Sunday, August 9, 2015
Catch-up Week: Brioche Hamburger Buns
The best restaurants in the country have started to try to outdo each other on specialty hamburgers. Each restaurant claims to have the most fabulous burger in the world, and often the claim to fame rests on the carefully constructed bun. Often it's a brioche bun. So, of course, it was inevitable that someone would start the counter-bun movement. Anthony Bourdain, for example, tweeted that "No hamburger has ever been improved by a brioche bun." Wow. No hamburger. Ever. In the history of the universe.
So apparently I was too late with these buns because the brioche backlash has already begun. Luckily, Anthony Bourdain will never come to my house for Sunday grilled hamburgers. Juicy beef, thick slices of farmer's market tomatoes and frilly lettuce, melted smoked gouda, and, ta-da, the infamous brioche bun!
I've made this brioche often enough that I can almost do it without checking the recipe. But I always forget what a small amount of flour is in this bread, so it was good I didn't actually follow through on my internal boast about not needing the recipe.
I do know it takes me three days to make this brioche, whether as buns or bread, so I started on Friday, making the sponge and flour mixture, and letting it slowly bubble in the refrigerator overnight. After various steps on Saturday, Sunday was finally the day to shape the buns. No, they don't look promising at this point.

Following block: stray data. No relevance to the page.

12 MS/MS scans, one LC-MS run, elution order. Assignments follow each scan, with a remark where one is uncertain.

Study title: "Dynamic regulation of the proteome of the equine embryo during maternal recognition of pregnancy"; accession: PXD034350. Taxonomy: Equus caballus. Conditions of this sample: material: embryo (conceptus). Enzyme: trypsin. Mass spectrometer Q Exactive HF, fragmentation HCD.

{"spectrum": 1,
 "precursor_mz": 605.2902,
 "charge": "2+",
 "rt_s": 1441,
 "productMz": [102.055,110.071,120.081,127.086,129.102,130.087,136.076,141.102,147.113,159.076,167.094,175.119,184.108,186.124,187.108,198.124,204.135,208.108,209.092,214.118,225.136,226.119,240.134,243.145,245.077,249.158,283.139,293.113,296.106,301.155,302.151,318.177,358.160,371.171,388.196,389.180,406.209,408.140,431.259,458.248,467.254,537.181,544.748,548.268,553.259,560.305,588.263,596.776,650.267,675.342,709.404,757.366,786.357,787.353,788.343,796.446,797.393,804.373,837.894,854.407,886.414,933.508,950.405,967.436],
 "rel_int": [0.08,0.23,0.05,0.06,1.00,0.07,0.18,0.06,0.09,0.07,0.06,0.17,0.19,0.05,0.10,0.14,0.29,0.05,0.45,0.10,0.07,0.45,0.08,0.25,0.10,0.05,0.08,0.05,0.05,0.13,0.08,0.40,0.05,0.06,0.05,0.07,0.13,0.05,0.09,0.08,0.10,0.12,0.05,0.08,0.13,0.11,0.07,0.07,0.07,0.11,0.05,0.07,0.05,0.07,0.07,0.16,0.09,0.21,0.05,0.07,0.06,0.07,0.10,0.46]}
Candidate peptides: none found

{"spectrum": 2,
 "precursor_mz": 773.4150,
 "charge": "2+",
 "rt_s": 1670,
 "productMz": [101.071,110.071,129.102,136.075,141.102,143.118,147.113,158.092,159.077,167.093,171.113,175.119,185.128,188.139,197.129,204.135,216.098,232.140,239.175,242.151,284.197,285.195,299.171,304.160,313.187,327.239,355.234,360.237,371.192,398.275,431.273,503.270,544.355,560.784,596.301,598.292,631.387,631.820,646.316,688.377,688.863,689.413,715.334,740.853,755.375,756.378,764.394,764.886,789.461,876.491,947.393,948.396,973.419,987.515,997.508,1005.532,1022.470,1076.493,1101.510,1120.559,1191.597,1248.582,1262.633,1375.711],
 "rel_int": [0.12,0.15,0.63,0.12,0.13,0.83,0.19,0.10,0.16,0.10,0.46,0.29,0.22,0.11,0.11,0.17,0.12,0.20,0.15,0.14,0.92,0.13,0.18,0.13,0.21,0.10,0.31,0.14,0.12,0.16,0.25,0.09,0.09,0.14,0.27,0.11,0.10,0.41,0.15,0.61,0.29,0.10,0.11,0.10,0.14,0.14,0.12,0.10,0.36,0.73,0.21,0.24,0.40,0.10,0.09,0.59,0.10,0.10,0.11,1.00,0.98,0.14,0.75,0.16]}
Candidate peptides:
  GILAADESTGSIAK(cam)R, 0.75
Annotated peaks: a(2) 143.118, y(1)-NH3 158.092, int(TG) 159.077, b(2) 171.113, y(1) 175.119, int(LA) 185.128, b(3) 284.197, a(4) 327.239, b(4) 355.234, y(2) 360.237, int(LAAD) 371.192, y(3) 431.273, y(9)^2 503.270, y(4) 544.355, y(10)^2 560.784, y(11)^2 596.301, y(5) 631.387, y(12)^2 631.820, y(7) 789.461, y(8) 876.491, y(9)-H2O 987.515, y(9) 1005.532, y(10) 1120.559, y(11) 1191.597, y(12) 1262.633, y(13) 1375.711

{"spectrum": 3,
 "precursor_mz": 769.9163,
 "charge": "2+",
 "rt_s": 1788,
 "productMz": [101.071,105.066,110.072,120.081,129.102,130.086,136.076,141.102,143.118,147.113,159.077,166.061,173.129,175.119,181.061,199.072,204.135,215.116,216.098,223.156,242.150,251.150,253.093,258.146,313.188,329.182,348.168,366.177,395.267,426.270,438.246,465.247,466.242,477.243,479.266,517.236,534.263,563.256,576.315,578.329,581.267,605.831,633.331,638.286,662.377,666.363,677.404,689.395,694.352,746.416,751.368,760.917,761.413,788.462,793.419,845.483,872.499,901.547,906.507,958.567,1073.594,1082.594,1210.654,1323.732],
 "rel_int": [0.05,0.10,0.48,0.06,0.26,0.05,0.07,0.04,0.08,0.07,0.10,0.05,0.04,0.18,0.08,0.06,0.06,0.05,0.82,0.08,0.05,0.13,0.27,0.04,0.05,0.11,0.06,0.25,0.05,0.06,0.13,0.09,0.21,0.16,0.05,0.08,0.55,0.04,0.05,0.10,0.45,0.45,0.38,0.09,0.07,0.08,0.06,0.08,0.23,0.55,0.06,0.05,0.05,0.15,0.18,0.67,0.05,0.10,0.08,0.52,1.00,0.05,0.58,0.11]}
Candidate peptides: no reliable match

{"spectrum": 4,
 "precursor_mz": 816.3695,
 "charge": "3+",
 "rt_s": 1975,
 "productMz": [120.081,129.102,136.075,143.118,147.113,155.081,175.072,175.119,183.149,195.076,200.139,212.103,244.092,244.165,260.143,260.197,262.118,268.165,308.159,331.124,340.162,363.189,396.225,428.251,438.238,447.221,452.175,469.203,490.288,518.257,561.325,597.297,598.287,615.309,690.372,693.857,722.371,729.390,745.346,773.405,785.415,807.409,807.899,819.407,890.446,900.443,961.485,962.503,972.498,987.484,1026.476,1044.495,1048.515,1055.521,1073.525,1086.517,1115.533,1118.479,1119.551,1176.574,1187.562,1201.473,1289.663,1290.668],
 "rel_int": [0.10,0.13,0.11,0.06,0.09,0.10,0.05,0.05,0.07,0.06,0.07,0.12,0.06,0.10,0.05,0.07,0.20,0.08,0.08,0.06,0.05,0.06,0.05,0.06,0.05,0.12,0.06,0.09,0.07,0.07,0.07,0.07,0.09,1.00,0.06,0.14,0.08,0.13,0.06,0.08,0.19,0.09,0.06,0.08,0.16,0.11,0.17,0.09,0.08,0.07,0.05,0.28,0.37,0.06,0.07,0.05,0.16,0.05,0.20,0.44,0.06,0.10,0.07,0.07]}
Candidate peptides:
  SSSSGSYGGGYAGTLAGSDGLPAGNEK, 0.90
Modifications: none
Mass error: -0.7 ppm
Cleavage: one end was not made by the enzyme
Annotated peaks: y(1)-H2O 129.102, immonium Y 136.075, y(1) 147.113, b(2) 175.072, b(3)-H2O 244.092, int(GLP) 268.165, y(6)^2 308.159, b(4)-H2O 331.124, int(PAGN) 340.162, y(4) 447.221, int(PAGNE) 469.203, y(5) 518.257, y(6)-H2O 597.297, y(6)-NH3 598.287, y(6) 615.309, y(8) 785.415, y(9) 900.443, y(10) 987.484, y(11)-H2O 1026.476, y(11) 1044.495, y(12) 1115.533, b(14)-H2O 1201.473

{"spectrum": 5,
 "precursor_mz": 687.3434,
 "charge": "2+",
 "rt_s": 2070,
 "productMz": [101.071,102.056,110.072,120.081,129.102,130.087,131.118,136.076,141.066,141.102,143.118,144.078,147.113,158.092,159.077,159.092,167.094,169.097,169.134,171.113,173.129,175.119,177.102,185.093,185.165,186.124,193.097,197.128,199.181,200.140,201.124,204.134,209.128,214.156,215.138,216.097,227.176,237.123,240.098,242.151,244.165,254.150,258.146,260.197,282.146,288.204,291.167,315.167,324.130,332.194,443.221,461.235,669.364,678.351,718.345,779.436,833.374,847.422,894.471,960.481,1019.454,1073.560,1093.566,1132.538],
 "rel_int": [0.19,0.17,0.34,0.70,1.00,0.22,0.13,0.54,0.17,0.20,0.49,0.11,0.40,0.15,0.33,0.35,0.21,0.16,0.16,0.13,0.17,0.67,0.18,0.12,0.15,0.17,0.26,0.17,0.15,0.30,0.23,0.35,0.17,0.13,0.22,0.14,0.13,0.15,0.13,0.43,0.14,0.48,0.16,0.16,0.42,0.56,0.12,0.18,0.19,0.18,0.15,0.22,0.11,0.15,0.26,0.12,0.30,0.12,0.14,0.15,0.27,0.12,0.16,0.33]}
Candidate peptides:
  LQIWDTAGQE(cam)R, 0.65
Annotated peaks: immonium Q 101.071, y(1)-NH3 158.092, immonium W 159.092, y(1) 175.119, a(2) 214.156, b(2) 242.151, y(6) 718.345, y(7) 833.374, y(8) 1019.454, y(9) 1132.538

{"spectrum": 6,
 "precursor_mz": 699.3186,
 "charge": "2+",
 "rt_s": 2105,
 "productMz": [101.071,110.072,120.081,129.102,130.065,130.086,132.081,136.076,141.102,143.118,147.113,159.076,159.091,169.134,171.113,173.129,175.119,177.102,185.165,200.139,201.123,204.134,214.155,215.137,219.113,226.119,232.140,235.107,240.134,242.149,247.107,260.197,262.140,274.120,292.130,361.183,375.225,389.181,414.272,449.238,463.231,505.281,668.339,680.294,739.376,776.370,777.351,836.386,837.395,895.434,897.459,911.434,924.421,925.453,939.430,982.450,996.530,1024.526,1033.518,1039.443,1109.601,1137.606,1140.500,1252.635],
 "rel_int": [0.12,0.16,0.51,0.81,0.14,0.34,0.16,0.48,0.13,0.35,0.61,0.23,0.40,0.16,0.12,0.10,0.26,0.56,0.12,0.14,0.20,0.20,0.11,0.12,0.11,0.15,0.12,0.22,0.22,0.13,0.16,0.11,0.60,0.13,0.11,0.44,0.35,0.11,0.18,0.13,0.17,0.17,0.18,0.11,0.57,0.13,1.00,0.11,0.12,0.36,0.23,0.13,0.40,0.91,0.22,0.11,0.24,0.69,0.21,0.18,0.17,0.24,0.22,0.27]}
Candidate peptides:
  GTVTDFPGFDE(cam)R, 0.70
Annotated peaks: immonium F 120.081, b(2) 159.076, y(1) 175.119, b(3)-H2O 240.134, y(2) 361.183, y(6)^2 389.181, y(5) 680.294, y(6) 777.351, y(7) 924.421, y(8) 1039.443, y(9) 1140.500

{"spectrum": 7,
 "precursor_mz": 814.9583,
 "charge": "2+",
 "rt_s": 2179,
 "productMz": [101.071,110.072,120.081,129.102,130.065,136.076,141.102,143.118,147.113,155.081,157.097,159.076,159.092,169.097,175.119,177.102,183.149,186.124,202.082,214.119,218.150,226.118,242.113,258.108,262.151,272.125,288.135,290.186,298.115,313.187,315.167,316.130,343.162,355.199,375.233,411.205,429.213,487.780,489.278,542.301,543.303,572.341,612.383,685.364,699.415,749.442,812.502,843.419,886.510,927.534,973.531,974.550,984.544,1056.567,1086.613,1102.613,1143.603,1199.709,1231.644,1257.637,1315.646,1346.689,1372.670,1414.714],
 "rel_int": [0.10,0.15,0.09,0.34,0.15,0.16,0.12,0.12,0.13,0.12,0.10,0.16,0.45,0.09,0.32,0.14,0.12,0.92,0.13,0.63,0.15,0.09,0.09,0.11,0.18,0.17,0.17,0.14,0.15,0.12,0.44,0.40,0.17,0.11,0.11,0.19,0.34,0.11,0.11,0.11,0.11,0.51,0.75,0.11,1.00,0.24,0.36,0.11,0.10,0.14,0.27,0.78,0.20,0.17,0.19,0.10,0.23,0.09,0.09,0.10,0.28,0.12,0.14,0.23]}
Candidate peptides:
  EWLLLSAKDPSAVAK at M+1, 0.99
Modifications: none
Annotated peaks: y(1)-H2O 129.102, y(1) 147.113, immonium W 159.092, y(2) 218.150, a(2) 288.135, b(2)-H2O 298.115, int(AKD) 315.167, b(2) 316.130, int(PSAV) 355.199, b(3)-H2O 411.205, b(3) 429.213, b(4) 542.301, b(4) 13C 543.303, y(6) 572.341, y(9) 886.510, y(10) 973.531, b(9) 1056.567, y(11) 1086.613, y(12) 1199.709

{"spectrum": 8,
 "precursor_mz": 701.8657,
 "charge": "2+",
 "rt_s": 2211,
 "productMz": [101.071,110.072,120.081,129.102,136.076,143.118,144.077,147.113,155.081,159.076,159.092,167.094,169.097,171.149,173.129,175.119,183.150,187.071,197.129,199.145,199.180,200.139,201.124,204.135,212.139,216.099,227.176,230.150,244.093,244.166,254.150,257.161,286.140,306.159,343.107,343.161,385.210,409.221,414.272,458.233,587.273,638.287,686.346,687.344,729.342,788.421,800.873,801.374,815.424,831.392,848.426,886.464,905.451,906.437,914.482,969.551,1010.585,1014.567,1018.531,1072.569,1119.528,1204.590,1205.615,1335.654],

But after being slashed and brushed with egg yolk and cream wash and baked, they look quite presentable. I did cut the total amount of sugar in half because I didn't want the buns to be too sweet. I wanted a bun that was soft but crusty, flavorful but not overpowering, and I think I got it.
The inside of the bun is soft, but it's crusty enough to encounter meet juices without dissolving.
I've never bought a hamburger bun that was as good as this one. I don't suppose I'll ordinarily plan three days ahead to start making hamburger buns, but it's not a crazy thing to do. The hamburger would have been good on any bread-ish vehicle, but I do believe that I just met a hamburger that was improved by a brioche bun. Take that, Anthony Bourdain!